Monday, November 18, 2013

Attention 'Preppers' ...

After the typhoon in the Philippines, entire cities are gone.

After the tornadoes in the Midwest yesterday, entire neighborhoods are gone.

After Fulishima, not only entire neighborhoods and cities are gone, the region is uninhabitable.

Stockpiling didn't do these folks much good.

Just saying.

Don't shoot me.


  1. That's why I believe in being prepared but not going overboard; yes, I did buy a few emergency supplies when the bridge collapsed. I carry jumper cables, a shovel, the blanket from hell and down mittens in my car, winter or summer. I tend to travel with some sort of food and beverage in the car.

    Otherwise? I have lots of blankets, candles, rosaries, matches, batteries, flashlights, a radio, canned goods and some bottled water at home. I stockpile a little bit; the emergency with which I'm most concerned is being broke.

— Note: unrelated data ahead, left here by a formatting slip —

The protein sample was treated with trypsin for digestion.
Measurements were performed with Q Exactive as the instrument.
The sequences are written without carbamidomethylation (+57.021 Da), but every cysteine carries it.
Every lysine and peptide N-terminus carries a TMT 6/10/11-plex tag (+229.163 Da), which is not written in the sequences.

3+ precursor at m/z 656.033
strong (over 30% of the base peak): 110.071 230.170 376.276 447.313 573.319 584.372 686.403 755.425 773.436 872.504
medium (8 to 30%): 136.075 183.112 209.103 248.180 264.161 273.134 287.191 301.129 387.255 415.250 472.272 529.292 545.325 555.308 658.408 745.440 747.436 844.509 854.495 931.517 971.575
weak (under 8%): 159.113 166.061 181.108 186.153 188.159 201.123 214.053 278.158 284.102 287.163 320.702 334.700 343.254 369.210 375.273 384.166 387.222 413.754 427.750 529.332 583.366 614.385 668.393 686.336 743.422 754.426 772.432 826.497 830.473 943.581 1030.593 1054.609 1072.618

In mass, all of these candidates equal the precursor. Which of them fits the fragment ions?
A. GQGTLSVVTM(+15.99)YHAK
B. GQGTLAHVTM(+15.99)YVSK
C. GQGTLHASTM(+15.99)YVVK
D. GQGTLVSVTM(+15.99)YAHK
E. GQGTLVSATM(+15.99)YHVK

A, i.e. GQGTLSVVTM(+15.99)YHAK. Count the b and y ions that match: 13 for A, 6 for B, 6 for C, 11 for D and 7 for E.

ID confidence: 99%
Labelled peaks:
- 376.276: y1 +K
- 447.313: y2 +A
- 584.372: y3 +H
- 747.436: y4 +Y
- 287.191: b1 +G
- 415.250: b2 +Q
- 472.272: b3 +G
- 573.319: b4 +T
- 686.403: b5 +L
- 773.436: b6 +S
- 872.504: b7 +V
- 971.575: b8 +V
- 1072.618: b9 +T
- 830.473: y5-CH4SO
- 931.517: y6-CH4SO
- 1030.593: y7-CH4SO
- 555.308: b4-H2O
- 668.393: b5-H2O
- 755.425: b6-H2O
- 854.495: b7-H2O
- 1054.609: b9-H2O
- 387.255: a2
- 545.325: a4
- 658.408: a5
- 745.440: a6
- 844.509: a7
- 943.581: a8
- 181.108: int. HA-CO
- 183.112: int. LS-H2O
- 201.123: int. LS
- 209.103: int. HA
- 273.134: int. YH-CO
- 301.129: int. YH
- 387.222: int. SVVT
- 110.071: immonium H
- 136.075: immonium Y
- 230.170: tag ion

2. You're in your bunker, aren't you?

  3. We didn't stockpile when I was growing up but we had a lot in our pantry and cellar. The farm was 28 miles from town and in winter we could be snowed in for a week perhaps. I would say we had enough for a few months. We grew enough potatoes to last most the winter. A lot of meat was canned on the stove. I know Mormons have to store 3 months of food. We bought a lot of flour, sugar, rice etc. I don't know if Montana folks still do all that.

  4. Before everything came from the grocery store, people put up food and it's still typical for rural areas to do so. The scary thing about our society is that if something goes wrong and disrupts the food supply, we're screwed; grocery stores stock enough for a few days. Once it's gone, it's gone.

  5. You're so right Nan. I grew up in that self subsistence mode of life but in the city you are screwed.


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